Dear Carolyn: My aunt writes a blog about family relationships. She has a few hundred followers. Every so often, she writes something about one of her adult nieces or nephews (ahem) to illustrate a point about managing conflict, forgiveness, sibling rivalry, etc. She changes the names, but to family members and close friends, it is pretty freaking obvious who and what she is writing about. We don’t like having our dirty laundry aired, but Aunt doesn’t want to stop drawing from real life to illustrate a point. She’s a great aunt otherwise! Any advice?
Adult Niece or Nephew
Two paths to laundry peace: Either it doesn’t get aired, or you stop caring that it does.
It sounds as if you tried the first path to no avail. It’s unfortunate, of course, that you can’t make her stop.
But maybe it’s not the worst thing ever. Not caring what people say about you is the emotional mountaintop, and now you have an excuse to try to climb it. Suggested shortcut: Stop reading the blog.
Dear Carolyn: I’m currently back on the dating scene and have been wondering what will happen when I get close enough to someone where I have to admit to them this truth: My best friend is my ex-boyfriend. My ex and I spent four years together and have been broken up for two years, but still constantly text and keep each other abreast of what’s going on in our lives – essentially, we are best friends.
Neither of us is looking to get back together with the other, but I know that it may cause an issue in future relationships. I don’t want to lose my friendship with my ex, but as I begin to date more seriously, I wonder how to explain the dynamic without causing unneeded jealousy or suspicion in a future partner.
I don’t want to downplay the role my ex’s friendship is in my life to partners, but I can see why it might cause some friction.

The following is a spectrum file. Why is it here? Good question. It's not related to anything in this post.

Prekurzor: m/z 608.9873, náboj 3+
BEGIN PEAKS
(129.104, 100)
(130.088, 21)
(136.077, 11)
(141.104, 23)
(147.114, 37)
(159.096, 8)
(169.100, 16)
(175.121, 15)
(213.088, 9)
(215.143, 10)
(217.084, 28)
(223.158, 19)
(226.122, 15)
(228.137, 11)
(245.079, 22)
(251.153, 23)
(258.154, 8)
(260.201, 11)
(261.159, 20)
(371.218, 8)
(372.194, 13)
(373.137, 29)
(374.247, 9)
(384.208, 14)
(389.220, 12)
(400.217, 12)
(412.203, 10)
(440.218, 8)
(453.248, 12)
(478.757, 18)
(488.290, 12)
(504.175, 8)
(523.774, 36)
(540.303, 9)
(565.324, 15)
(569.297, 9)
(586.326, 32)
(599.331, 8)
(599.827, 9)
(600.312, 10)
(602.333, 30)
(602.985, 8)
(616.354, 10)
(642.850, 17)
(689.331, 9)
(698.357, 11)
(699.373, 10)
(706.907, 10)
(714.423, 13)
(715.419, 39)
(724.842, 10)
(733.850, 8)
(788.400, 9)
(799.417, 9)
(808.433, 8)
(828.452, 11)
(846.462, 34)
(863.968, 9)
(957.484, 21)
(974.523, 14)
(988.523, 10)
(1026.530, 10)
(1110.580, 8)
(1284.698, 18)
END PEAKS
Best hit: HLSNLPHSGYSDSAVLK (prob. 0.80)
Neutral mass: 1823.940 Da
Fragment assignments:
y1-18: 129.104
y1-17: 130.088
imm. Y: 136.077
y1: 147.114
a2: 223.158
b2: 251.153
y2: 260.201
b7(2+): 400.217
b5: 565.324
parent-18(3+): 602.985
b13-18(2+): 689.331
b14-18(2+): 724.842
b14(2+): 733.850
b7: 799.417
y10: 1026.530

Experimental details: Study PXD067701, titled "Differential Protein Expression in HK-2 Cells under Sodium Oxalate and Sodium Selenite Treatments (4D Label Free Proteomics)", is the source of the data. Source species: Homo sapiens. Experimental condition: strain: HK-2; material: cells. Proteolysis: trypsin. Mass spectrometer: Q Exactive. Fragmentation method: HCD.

Ex’s Best Friend
“Admit” a friendship? When you grow “close enough” that you “have to”? (Intensifying my editors’ dream of “disabling” my “quotation mark” “key.”)
It’s hard to think of a better formula for jealousy and suspicion than withholding, spinning and defending a truth about oneself, and your letter hits that trifecta.
When you go on a date, allow your best friend to come up organically. “My friend Exter always says I (whatever)” – just as you would refer to your friend Jane. And, just as you’d mention knowing Jane since you were kids, you note you and Exter used to date.
That establishes your friendship as an ordinary, utterly non-scandalous fact of you – as no explanation could, since explaining says there’s something to explain, hiding says there’s something to hide and admitting says someone did something wrong. Mentioning whenever it happens to come up is what says, “Nothing to see here.” If he asks: (Shrug). “We’re better as friends.”
Some dates will think this friendship is weird, wrong or threatening, sure. That’s their prerogative – and for your purposes, it doesn’t matter who’s right, you each just need to date others who agree with you. The best way to find these men is to be open about, and OK with, this friendship yourself.
Email Carolyn at email@example.com, follow her on Facebook at www.facebook.com/carolyn.hax or chat with her online at 10 a.m. each Friday at www.washingtonpost.com.